dearth of interest, and if they were removed, student j
participation in the management of their affairs

All Crew Members, Supervisors,
Team Capains and Student sub-
scription saJ speople who wish to
avail themselves of the opportunity
or free scholarship's made possible
through the courtesy of the National
Magazine Publisher's again this year.
are requested to apply to the national a
organizer M. Anthony, Steele, Jr.,
Box 244, San Juan, Porto Rica, state-
g quaificationsBlly.

223 N. Main

Phone 4208

!rank B. Gilbreth
Roland A.

J. Cullen Kennedy James
Goodman Jerry E. Rosenthal
Seiffert George A. Stauter

InglisI would probably increase. First, little or no publicity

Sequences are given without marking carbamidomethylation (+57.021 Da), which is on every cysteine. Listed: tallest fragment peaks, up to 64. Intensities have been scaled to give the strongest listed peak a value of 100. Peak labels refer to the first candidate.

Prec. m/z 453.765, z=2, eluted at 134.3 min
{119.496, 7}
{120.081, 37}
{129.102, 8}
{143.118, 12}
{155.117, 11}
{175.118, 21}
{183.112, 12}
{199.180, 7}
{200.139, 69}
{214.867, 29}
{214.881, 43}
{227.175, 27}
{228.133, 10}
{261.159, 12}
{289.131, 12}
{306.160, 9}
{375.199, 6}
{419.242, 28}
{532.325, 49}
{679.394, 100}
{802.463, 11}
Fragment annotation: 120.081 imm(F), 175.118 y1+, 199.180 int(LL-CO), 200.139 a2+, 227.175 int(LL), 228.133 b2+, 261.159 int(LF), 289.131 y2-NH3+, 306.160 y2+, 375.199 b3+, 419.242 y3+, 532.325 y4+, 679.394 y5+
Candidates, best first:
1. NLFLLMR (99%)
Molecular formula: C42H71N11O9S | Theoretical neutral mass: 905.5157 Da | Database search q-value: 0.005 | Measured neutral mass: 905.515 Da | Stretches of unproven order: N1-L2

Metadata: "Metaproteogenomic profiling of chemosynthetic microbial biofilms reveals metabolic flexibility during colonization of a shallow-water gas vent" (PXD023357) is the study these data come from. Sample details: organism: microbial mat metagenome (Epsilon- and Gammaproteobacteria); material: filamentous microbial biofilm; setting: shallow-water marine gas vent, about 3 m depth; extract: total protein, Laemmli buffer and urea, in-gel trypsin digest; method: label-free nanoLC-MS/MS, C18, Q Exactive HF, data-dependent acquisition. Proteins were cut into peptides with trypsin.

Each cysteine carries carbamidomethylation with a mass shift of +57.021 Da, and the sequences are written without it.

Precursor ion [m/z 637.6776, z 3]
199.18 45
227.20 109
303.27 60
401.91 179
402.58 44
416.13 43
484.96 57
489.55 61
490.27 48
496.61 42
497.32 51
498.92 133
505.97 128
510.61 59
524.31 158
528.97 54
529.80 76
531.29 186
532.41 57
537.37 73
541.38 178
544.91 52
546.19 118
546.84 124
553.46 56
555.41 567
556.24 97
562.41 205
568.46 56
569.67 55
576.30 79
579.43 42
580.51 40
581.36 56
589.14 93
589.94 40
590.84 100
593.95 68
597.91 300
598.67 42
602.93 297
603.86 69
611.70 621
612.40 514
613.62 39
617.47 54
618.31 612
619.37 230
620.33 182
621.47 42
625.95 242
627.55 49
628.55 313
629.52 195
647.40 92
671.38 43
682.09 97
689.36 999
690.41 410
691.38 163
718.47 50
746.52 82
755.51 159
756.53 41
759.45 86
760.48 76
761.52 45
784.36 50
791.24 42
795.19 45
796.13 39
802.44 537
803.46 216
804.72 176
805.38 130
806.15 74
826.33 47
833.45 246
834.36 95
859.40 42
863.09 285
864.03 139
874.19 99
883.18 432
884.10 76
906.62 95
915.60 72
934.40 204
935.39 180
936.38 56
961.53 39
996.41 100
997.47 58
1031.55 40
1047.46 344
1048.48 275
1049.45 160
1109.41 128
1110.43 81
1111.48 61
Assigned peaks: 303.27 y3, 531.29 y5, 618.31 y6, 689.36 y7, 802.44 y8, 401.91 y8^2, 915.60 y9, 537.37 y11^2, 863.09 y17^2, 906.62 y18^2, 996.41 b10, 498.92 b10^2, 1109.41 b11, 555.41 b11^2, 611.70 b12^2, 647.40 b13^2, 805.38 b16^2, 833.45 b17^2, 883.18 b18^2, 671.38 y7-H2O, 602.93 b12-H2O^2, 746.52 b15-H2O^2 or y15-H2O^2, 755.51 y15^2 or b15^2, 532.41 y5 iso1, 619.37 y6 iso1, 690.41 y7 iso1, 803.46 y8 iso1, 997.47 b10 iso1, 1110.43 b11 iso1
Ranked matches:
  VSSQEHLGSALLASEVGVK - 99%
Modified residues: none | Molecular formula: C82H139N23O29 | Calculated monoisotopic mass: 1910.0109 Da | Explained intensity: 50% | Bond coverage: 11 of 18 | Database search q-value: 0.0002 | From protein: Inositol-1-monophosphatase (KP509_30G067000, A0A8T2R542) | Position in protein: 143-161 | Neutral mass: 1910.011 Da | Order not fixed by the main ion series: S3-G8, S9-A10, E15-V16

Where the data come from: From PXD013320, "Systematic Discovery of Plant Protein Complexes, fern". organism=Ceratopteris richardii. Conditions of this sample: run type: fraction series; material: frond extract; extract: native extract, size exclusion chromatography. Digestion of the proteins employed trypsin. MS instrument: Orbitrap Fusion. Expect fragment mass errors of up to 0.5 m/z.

Brian W. Jones

Stanley W. Arnheim
Donald F. Blankertz
Edward C. Campbell
Thomas Connellan
Robert S. Deutsch
Fred A. Huber

Sports Assistants
John W. Thomas
Harold F. Klute
1 on S. Marshall
Roland Martin
lenry eyer
Albert 11. Newman
T;. Terome Pettit
Prudence Foster
Aice G;ilbe-t
tarances Manchester
I'lizabeth Mann

Charles A. Sanford
John W. Pritchard
Joseph JRenitian
C. hart Schaaf
Brackley Shaw
Parker Snyder
Glenn R. Winters
Margaret O'Bries
Beverly Stark
Alma \Wadsworth
Josephine Woodhams

Miriam Carver
Beatrice Collins
Louise Crandall
Elsie Feldman

has been given to the actual mechanics and processes
of student government. Nearly all students are ignor-
ant of the procedure of their campus elections and,
of course, manifest not the slightest interest in the'
results. Campus political parties have never ac-
tempted to issue anything more than the sketchiest
policy. They have been too afraid that they mightj
compromise themselves.
Secondly, the student legislative body-the student
council-has a membership which is not truly repre-
sentative. While members of the student council
have proved themselves willing and capable of hand-'
ling student affairs, they have not had much to do